by Katie Langston '21 M.Div.
Timothy Jackson '21 M.Div.
For a few years now, Luther Seminary professors Lois Malcolm ’89 M.A. and Kathryn Schifferdecker have felt a sense of urgency around a troubling trend: many mainline Christians, including seminarians, don’t know how to talk about their faith with people beyond the walls of the church.
It’s not that mainline Christians’ faith isn’t deeply felt; over the past 18 months, Luther Seminary has conducted surveys with 3,900 church members through a new tool called the Spiritual Life Inventory, and 96% say that God is present in their lives.
However, when it comes to talking about their experiences of faith, only 10% say they’ve taught another person how to follow Jesus in the past year, and 76% haven’t shared stories of where God is showing up for them each day.
So Schifferdecker convened a group of faculty to explore what could be done to help seminary students become more comfortable sharing personal stories of Christian faith — and, through the students, influence the larger church.
“We went to dinner and brainstormed,” Malcolm said. “Eventually, we landed on an idea for a semester-long series called ‘Why Jesus.’ We’d invite members of the community to speak about their experiences with Jesus, and open up space for those listening to share their stories as well.”
At the same time, three leadership groups on campus independently expressed interest in experimenting with spiritual storytelling, including the enterprise leadership team, the innovation team, and Spirit Lab, a student-led organization that works to deepen spiritual formation at Luther. The faculty group, Spirit Lab, and the innovation team decided to work together on making Why Jesus a reality.
“The Holy Spirit was bubbling up in multiple places at the same time,” said Bethany Ringdal ’19 M.Div., a member of the Spirit Lab leadership team. “I’ve learned not to ask twice when things come together so beautifully!”
‘Why are you a Christian? What difference does Jesus make in your life?’
The experiment was simple. For 10 weeks, a faculty member, student, or staff member took a half-hour over lunch each Wednesday to respond to two questions: Why are you a Christian? What difference does Jesus make in your life?
After the storyteller spoke, those in attendance broke into small groups to reflect on what they’d heard. A handout helped guide the discussion with several prompts:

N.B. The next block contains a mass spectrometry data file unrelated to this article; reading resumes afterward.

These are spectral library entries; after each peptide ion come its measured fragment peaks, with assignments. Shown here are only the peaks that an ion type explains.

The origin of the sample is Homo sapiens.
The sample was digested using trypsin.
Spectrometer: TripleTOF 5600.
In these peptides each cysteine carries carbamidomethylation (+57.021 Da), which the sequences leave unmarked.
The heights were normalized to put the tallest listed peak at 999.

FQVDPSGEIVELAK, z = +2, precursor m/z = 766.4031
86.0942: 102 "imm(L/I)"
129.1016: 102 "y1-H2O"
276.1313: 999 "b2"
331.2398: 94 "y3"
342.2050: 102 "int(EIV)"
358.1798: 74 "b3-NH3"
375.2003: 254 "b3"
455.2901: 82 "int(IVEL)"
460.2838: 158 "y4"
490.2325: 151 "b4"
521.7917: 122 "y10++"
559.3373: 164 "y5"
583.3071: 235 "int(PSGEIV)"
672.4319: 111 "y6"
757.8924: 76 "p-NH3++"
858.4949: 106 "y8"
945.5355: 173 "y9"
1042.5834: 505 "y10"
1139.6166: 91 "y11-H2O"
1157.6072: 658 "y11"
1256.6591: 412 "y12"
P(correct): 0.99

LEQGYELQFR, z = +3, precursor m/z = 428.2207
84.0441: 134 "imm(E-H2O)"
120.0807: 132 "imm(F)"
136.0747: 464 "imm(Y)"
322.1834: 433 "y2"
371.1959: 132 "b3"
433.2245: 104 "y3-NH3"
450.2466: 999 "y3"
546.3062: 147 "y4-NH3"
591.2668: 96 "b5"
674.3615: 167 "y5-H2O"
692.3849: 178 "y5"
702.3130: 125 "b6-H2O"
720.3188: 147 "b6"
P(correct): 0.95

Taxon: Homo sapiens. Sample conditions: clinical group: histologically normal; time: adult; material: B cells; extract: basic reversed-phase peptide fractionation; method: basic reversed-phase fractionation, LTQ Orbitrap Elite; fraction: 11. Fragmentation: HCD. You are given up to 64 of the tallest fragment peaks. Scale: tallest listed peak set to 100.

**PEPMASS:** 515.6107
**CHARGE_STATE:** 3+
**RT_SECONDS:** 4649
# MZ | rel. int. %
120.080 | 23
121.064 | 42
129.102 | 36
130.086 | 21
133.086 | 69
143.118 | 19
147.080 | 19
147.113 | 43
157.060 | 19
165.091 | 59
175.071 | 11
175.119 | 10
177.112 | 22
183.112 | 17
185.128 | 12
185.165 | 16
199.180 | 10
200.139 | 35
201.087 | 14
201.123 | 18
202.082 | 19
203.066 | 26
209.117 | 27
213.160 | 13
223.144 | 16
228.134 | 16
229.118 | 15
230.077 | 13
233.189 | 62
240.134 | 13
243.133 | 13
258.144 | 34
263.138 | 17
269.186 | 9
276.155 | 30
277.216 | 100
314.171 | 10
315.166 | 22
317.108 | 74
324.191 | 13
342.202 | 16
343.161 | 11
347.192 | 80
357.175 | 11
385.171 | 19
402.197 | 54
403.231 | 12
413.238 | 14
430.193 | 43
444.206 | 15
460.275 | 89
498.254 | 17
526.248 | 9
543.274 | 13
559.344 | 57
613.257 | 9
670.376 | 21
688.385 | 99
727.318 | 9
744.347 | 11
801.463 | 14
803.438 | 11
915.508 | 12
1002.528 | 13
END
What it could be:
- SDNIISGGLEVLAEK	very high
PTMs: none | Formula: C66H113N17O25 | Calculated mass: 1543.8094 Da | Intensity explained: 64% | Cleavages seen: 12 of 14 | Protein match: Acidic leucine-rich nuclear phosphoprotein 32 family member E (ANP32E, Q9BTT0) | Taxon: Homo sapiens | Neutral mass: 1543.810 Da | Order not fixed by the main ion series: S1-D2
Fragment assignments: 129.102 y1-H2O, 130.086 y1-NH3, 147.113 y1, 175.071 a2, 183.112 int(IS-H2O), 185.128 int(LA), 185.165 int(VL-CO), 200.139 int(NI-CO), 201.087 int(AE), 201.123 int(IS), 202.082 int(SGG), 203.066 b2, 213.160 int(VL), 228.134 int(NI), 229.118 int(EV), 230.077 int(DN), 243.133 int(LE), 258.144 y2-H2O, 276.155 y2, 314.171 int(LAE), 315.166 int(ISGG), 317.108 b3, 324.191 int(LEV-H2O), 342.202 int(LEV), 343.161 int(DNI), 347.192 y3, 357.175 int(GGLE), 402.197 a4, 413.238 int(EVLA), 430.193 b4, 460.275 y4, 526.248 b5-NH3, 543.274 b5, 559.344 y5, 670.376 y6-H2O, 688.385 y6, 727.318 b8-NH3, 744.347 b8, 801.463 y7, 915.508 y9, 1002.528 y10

- What caught your imagination in the story you heard?
- Where did you see God at work in the storyteller’s life?
- What difference did Jesus make in your life this week?
The group received funds from the student council, Spirit Lab, and the Aus Lecture Memorial Fund, an endowed lectureship that focuses on evangelism, to provide lunch to anyone who came to listen and share. Distributed learning students, or those who were unable to attend the sessions in person, watched videos of the speakers’ stories that were posted afterward in a private online community.
The experience was deeply meaningful for both speakers and participants.
“I looked forward to it every week,” Deb Gelerter ’21 M.Div. said. “This was what I thought seminary would be like all the time—sharing stories and connecting on an intimate spiritual level. I had really been missing something like this.”
For Ben McDonald Coltvet, web content manager, it deepened the sense of shared purpose and created community on many levels. “I found the lunches were a great way to connect between staff, faculty, and students,” he said. “We so rarely take the time to listen deeply and to hear how Jesus has made a difference in each of our lives.”
The Luther Seminary community agreed that the practice was important; it will continue as a part of the shared life of the seminary in the coming academic year.
Why ‘Why Jesus’?
The collaboration group that put Why Jesus together discovered that the experiment did much more than help students gain experience talking about their faith. It engaged the core challenge facing the church in the 21st century, a challenge that the seminary has identified through a robust listening process. The challenge is: many of our churches don’t know how to cultivate Christian identity and practice in today’s world.
“‘Why Jesus?’ is a crucial question we all need to be asking in this time, when many folks are more comfortable talking about ‘spirituality’ than specifically about Christian faith,” Schifferdecker said. “The way we answer this question will shape the direction the church takes in the coming decades.”
Try it yourself
Why Jesus is a simple practice you can do in large or small groups, formally with a congregation or informally with family and friends. Listen to some of the stories shared this past semester and download a free PDF guide to the practice at faithlead.luthersem.edu/why-jesus.